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Henry VII: Out of the Shadows?

We eavesdrop on Ian Dawson as he interrogates the sources and wonders whether the first Tudor was really so mysterious.

Summarising human personality is a dangerous business. Henry VII is often caricatured as a dour accountant or as an enigmatic, elusive personality. But what of his love of tennis, hunting and his real anxiety in times of crisis? Henry's was a rich, intriguing personality if we can bring him out of the shadows.

'Good morning, could you open your cases?' Like all visitors to the Tower of London I have to be searched. Most people carry small bags. I have two large suitcases. The security guard looks a little concerned. Just how many cheese and tomato sandwiches does one tourist need?

I open the cases. No sandwiches, but a wig, boots and a long purple robe, crushed velvet with silver brocade. Clearly an explanation is required. 'I'm going to the Education Centre to, er, play Henry VII.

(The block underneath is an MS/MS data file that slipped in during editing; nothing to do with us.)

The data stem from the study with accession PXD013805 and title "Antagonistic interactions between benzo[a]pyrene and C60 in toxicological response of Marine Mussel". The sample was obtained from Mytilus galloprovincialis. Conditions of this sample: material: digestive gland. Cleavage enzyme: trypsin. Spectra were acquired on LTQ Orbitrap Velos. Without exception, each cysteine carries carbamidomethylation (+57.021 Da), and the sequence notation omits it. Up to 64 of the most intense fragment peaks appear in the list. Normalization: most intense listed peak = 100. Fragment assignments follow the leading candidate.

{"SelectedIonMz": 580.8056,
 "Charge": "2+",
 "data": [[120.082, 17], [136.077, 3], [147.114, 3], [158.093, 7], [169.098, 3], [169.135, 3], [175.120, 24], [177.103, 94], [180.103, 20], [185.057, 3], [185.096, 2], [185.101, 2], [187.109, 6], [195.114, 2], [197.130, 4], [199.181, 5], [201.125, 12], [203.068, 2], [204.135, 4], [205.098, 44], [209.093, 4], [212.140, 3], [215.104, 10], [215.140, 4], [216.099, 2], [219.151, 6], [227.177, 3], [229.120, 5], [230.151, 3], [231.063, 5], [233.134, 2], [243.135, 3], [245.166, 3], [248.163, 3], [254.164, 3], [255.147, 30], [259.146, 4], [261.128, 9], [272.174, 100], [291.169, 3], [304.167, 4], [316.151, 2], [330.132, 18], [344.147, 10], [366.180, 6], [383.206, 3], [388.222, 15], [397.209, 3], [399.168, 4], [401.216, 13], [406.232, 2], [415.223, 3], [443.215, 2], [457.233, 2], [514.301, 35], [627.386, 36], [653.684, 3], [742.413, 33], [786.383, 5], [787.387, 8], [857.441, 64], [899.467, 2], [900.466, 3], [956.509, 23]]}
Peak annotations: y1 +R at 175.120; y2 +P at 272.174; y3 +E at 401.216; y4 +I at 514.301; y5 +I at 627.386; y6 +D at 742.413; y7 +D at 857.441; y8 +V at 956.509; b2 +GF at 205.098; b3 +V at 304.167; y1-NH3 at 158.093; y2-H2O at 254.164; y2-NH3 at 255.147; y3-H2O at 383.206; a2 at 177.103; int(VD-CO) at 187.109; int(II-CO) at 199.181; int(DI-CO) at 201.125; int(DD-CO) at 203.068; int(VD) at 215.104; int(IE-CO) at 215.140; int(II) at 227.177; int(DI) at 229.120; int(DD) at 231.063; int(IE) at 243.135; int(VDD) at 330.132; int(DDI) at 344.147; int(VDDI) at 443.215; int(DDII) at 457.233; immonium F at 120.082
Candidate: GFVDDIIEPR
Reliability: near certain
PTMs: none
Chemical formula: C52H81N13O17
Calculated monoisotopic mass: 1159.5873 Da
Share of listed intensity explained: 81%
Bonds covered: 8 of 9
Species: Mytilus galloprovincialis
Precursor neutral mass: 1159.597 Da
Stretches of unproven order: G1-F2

It's not a very eloquent explanation but it's enough or maybe I'm allowed in because my wig is not concealing a stick of semtex and maybe because I'm wearing a guest's official badge. After that the day becomes easier, just two and a half hours in role as Henry VII, conducting a council meeting with forty A level students as my councillors, proffering advice, arguing with each other, anxious not to offend or anger their stern, unbending monarch.

But was Henry VII stern and unbending? This was the problem I had tackled as I prepared to be Henry. I had to reflect Henry's character and personality because they played a vital part in determining his decisions and actions. Just what kind of man was Henry VII?

Beginning to explore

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